This does not have to come from a judgmental, disdainful or angry feeling. But just a neutral reflection, asking yourself why things turned out this way. Why does my partner feel this way? Why did he/she say that? What causes him/her to react or exhibit this behavior?Instead of coming up with our own judgments or gossiping about it with our friends, communicate with your partner and find out what’s going on. That will make a huge difference.

I believe that if these three basic skills were used in any type of relationship, it could have a major impact on everyday life. We wouldn’t judge strangers that way, we could work more efficiently with colleagues, we would have it easier with friends and family, and we could even achieve more personal growth.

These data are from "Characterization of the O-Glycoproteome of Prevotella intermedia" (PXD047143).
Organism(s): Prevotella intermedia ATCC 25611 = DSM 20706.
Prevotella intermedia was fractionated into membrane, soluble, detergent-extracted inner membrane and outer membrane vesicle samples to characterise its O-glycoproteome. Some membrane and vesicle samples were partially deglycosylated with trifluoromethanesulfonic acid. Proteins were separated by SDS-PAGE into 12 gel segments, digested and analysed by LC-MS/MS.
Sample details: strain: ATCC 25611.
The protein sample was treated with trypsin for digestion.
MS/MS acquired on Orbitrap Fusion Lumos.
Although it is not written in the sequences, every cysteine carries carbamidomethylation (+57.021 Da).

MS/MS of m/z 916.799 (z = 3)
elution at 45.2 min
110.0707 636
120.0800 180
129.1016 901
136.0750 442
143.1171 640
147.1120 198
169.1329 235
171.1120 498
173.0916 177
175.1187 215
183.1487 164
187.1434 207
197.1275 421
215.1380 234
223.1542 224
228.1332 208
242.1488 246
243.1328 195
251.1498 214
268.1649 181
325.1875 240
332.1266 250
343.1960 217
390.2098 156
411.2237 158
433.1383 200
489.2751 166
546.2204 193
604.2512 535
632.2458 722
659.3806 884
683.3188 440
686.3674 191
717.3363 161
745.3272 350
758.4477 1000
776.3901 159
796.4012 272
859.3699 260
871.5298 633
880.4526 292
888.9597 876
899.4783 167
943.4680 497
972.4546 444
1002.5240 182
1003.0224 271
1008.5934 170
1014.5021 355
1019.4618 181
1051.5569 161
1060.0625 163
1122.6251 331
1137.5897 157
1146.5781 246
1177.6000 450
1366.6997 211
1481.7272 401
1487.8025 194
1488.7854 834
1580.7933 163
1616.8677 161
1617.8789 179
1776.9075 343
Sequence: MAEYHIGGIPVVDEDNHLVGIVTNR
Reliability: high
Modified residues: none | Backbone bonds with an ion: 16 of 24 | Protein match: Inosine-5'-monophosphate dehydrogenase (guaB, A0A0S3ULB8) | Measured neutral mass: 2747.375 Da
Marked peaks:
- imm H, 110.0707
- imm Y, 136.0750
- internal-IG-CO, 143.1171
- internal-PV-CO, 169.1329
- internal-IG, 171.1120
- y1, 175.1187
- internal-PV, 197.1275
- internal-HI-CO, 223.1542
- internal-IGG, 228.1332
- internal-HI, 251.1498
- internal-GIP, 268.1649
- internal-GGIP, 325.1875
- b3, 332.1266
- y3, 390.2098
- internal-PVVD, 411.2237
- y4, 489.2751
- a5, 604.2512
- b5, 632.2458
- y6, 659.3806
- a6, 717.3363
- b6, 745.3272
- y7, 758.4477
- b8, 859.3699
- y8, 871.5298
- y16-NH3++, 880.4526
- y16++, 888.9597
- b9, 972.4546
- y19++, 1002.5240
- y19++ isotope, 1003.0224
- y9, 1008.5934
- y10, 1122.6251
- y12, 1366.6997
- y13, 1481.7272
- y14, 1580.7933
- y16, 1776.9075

The reality is that a lot of what we don’t want to see about ourselves actually locks us up and causes the same kinds of problems over and over again. We can’t just expect new experiences if we don’t have the awareness of what’s going on inside ourselves in the first place.

She ends the story with:

“It takes two people in a relationship. No one is always right and no one is always wrong. And you can never completely agree on every detail. It won’t make you smarter, superior, or better if you magnify every little thing he does that you don’t agree with. Ladies, remember, it’s just mincemeat.”